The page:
Saturday, November 23, 2019

93. The Amboy Dukes by Irving Shulman

Picked this up at the Concordia book fair.  The name rang a bell, but nothing specific came to mind beyond a vague memory that this book was a classic or had caused a controversy.  I later learned there was a folk rock band from the 80s who took that same name.

I have to say that the hype on the front and back covers did not exaggerate.  There are always these two conflicting notions, that the past was softer and more innocent versus human nature always being human nature and the bad side of it being as depraved as possible from the beginning of time.  Well this book makes a strong argument for the latter.  Written in 1947, it takes place in Brownsville, when it was primarily a Jewish working class neighbourhood (or slum or ghetto as it practically was).  The war effort has finally blessed the poverty-stricken neighbourhood with some income as parents now work late and weekend shifts in munitions factories.  This leaves the already hardened kids on their own and so they hang out on street corners, pool halls and their club houses.

They are really bad.  They fight with knives and carry around homemade guns.  They have prostitution nights in their club houses where pretty rough gang girls come and bed them one after another on the floor of the kitchen.  They are into all kinds of little scams and their dream is to become a real made gangster.  The protagonist is Frank Goldfarb, with whom at first you are sympathetic as he seems to be a bit smarter than the others and have somewhat of a conscience, being nice to his little sister.  As the book goes on, though, he makes dumber and dumber choices and by the end you know he is doomed.  And he's kind of an asshole.  The main plot motivator is that he and his buddy, after getting kicked out of class, heads back after getting drunk to please clemency with the teacher.  This turns into a fight where the teacher accidentally gets shot (though they were beating him up).  The fear and mistrust that this creates between the two friends and between Frank and the rest of his gang (the eponymous Amboy Dukes, named after the street they hang on) is what drives his actions for the rest of the book.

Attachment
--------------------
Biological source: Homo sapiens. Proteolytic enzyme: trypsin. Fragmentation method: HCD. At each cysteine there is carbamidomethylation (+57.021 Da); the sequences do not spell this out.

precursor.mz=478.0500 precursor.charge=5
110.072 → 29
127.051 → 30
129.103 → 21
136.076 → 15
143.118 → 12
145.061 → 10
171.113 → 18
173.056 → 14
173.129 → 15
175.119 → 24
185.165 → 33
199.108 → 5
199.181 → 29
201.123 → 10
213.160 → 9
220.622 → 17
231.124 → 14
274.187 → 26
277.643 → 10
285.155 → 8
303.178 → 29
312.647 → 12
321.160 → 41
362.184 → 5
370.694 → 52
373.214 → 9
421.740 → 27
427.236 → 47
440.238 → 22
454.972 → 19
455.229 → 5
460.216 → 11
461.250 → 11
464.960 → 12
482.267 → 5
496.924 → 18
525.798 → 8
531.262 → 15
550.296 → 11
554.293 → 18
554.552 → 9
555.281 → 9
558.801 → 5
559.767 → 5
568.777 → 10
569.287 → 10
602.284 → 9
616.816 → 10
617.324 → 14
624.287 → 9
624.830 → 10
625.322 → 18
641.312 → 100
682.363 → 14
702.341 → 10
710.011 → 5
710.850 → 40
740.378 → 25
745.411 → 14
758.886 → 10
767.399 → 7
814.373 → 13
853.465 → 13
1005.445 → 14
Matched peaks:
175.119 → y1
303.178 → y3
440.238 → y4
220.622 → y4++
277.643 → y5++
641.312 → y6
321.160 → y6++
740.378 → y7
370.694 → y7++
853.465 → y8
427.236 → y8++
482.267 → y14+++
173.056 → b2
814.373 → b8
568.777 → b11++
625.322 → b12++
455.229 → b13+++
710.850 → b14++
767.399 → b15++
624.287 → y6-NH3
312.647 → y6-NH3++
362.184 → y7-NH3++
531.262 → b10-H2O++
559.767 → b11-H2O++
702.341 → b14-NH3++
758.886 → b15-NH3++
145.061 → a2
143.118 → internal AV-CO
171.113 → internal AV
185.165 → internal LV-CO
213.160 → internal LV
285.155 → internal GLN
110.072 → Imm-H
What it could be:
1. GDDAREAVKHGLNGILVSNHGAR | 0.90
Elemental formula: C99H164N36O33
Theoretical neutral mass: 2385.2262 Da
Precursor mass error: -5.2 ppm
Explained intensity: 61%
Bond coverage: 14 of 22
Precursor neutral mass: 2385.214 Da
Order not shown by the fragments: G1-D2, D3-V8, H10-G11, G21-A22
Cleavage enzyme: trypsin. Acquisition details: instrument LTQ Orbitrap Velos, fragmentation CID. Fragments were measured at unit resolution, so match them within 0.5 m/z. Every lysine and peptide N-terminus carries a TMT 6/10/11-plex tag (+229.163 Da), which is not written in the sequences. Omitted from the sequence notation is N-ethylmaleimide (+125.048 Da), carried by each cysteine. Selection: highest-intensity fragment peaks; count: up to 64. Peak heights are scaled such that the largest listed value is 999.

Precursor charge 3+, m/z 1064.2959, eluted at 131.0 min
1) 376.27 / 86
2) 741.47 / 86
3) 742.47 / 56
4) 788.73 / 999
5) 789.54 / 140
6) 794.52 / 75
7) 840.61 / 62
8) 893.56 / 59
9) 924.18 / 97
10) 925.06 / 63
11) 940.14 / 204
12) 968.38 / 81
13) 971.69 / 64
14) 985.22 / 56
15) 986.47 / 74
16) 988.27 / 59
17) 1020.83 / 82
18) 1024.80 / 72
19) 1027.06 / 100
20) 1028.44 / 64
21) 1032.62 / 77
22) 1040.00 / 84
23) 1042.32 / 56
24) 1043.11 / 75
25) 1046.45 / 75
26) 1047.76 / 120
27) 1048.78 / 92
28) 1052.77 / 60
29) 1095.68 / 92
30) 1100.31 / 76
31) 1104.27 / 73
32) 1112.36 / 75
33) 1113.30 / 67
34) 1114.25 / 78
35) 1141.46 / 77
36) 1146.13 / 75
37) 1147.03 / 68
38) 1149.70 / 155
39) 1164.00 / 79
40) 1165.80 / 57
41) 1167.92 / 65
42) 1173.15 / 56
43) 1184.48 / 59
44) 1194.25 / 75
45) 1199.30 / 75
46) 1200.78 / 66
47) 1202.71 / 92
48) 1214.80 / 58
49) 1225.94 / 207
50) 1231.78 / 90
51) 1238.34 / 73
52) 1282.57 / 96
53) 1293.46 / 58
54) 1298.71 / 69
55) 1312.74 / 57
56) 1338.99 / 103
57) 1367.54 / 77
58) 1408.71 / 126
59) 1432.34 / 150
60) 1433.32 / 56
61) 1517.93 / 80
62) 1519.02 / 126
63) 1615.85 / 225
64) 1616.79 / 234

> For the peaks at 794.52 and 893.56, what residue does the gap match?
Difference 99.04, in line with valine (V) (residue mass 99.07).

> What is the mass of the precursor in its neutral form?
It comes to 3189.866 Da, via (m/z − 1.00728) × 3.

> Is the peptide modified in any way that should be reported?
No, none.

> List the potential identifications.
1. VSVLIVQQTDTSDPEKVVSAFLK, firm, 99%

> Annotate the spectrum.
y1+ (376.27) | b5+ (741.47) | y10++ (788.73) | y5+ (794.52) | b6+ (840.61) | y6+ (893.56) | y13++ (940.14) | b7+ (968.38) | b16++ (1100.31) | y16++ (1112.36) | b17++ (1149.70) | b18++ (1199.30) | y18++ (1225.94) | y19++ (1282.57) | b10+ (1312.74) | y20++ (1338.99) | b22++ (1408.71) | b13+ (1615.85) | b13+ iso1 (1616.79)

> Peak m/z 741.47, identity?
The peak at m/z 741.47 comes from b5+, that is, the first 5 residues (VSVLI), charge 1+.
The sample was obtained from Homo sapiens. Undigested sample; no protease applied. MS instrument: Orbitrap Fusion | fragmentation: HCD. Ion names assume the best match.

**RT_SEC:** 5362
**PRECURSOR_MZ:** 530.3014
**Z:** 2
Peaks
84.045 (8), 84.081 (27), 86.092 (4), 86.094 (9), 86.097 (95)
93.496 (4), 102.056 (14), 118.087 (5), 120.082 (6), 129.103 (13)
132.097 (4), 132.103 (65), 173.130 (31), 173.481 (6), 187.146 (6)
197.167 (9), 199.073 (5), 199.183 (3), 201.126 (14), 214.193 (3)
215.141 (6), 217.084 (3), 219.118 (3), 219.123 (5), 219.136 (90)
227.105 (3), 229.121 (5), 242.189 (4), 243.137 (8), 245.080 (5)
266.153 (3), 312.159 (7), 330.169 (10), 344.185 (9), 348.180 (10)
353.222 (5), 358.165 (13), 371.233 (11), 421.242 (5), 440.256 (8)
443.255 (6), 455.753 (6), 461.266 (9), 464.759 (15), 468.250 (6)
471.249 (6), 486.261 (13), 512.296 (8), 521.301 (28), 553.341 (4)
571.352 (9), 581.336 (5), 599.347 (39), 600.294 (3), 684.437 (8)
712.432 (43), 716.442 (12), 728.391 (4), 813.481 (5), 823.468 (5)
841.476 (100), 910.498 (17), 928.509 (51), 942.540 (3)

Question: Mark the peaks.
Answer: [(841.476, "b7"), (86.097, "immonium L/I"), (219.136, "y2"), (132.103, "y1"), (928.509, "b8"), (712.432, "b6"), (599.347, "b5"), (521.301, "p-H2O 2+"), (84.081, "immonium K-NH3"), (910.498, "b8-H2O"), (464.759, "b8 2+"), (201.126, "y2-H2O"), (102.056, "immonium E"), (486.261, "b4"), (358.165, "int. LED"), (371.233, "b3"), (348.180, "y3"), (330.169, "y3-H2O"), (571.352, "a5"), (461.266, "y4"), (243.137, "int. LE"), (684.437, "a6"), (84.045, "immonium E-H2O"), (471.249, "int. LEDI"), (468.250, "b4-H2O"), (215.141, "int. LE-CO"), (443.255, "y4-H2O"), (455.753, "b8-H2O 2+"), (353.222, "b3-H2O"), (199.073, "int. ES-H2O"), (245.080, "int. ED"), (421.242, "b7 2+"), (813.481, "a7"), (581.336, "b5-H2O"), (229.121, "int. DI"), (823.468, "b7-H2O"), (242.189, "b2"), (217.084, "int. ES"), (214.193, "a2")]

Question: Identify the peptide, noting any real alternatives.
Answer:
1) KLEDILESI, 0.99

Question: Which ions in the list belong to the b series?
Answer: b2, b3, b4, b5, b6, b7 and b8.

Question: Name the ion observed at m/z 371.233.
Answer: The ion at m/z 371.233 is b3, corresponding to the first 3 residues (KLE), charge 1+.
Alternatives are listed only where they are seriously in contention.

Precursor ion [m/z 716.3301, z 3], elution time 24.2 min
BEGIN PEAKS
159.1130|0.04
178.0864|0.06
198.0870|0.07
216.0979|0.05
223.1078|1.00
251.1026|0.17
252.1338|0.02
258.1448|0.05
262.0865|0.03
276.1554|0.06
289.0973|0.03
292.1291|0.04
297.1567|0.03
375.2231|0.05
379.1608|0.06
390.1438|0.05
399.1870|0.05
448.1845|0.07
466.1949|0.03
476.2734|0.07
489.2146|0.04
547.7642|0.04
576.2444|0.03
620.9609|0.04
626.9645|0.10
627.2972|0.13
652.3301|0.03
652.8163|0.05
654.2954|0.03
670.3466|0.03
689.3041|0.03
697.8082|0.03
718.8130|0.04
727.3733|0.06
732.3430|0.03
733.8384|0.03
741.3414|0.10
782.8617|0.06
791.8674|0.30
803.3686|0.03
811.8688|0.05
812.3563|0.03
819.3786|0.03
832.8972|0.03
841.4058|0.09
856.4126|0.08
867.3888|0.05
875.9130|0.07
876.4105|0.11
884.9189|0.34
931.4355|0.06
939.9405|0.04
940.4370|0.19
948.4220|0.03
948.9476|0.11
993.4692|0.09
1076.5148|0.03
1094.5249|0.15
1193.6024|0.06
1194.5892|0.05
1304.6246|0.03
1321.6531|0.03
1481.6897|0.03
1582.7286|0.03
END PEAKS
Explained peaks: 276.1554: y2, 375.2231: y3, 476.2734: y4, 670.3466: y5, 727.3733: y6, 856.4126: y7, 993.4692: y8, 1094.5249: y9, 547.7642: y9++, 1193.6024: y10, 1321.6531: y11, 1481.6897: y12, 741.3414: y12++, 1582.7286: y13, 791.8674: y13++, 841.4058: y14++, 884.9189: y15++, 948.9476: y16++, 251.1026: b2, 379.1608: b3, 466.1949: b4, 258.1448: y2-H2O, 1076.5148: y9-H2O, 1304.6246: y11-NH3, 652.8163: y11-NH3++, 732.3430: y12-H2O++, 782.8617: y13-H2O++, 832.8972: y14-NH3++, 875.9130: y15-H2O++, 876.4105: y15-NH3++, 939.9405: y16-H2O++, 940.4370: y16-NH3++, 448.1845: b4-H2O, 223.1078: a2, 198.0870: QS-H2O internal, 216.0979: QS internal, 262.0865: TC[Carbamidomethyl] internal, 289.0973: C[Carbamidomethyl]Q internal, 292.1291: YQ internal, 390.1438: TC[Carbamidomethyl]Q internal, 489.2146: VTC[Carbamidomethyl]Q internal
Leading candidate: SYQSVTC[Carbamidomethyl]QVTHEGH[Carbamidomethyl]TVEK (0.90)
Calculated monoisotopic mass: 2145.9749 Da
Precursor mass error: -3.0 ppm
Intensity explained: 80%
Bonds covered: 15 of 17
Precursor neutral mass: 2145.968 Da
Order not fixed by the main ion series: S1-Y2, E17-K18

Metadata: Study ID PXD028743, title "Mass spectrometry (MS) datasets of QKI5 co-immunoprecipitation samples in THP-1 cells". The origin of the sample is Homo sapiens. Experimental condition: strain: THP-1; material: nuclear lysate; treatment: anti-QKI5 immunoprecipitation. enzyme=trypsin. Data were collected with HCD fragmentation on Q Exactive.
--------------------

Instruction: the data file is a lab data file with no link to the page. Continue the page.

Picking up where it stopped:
The portrayal of their world, both physically (the drab tenements, the littered streets, the heat, the local restaurants and stores) and socially (the other gang members, their parents, the cops, the various proprietors, the girls they meet) is detailed and absorbing.  It really captures a feel for the time and place and I enjoyed it immensely.  The plot and the moral framing started to make me skeptical as I went on.  It all feels very factual and realistic and yet there is a low-level dread mixed with titillation (and sometimes just straight out crass) that felt every so slightly manipulative and even preachy.  There is a lot of emphasis on the environment being responsible for the boys' behaviour, but it also had an outsider feel and was meant so that the reader could be shocked and tsk tsk rather than really portraying the lives of these people as they were.  I think there is a nuance where you could show the crime and poverty and also show some of the warmth and character that existed there.  I felt that The Amboy Dukes falls over on to the sensationalist side.  I know Shulman grew up in Brooklyn, but I can't find out if he actually lived this life himself or was just an observer.  He ended up being a successful screenwriter and also wrote several more novels following up on the lives of the other Amboy Duke gang members as they go on to become real gangsters and then on to Hollywood.  I would check those out.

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